Shipwreck Scene and Poem:
This image is a reproduction of the scene on an ancient Greek drinking vessel of a shipwreck. The fragments of the “crater” were found on what was the ancient Greek colony of Pithekoussai, an island in the Bay of Naples, Italy, now known as Ischia. The crater has been dated as late Geometric, 8th century B.C. You can read Giorgio Buchner’s account in “Expedition” Vol. 8, issue 4, July 1966. My purpose in posting it here is that it follows up on my recent videos about our alienation from Gaia.
The image of the shipwreck here shows a truly extraordinary sense of involvement and union with the natural world: the event happens in a space/time that has no obvious boundaries. In its “geometric” primitiveness it is pre-perspectival and yet goes beyond what a child might draw to show the artist’s consciousness of inclusive oneness with the natural world; as I have been trying to suggest in the last video was part of the hunter-gather’s world view.
It is sad that so much of the Geometric period’s art is not really understood in this way. Consider the following:
“All these representations are drawn in the geometric style that characterizes the sculptural works of this time. They are schematized renderings, effective as patterns, but with little relation to nature.”
(Page 296, “A handbook of Greek Art” Gisela Richter: Phaidon, London: 1959, Seventh Edition, 1974.)
The phrase: “but with little relation to nature” just illustrates how myopic a view this is. Far from showing “no relation” this scene shows clearly how that relationship was so much more intense and experienced than we might otherwise think. I was going to expand on this but then the following poem came to me and I shall let that speak for it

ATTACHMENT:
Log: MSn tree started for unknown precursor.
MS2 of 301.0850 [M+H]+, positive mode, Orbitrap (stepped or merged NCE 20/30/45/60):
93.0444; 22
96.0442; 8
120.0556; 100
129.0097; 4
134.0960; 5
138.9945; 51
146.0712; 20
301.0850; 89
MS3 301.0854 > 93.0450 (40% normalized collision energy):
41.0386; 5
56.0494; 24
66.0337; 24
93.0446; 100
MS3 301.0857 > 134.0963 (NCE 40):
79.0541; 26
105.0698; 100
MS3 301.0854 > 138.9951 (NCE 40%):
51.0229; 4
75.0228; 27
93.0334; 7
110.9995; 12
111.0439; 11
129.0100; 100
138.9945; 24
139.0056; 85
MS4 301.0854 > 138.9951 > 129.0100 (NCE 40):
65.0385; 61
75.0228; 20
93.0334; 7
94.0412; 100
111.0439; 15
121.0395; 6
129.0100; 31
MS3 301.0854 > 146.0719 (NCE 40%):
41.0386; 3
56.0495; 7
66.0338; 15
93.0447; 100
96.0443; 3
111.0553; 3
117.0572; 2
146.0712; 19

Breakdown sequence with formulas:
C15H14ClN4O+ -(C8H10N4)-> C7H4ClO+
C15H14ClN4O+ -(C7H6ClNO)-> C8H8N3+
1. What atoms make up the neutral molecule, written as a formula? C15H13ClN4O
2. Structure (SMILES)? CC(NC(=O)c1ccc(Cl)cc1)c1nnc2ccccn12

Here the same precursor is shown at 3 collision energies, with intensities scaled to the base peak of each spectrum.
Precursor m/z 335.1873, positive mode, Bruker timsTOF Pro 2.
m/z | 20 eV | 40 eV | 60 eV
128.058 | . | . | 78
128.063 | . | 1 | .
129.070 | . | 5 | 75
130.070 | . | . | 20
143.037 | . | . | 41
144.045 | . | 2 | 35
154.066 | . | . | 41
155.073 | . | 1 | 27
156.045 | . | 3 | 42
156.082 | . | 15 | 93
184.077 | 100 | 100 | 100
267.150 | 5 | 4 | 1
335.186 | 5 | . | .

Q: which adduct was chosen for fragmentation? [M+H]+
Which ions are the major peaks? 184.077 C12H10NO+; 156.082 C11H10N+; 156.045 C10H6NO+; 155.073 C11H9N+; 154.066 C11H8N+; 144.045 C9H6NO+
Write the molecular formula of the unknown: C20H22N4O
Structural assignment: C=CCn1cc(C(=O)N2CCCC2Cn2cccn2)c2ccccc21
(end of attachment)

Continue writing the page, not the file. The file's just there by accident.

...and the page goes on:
On a Shipwreck Scene Painted on a Greek Drinking Vessel
Found on Pithekoussai, a Greek colony now Ischia, Geometric period, late 8th Century B.C.E.
The ship’s keel uppermost,
emptied of sailors,
all tipped out
by a sea we do not see
are unaware of as if subliminal
because it’s all there is to see
we see what’s in it
the spilled out men
the black geometric forms
that yet show muscled arm and thigh
and fight fight drowning.
Six of them with genitals and curly hair
one like Jonah being swallowed whole
another swims below the boat
while others float to bob about
like flotsam on the surface
so far out of sight.
Fish striped or ribbed
some as big as men
swim between a limb or separate
a lithe body from its mate
and all among a swirl
of star-fished swastikas
denoting some sacredness
some mystery there is in death.
There’s no Odysseus lashing mast to keel
and yet this Pithecusan potter’s wise
shows us how we enter other worlds
where our black forms swim
cosmic all in all
no land no sea
no perspectival guise.
the colony gone
we piece together shards
so we may imagine
this painted krater
of kiln-fired earth
being lifted to an extinct lip
asking with us where we are
and what survives us
when we’re emptied out.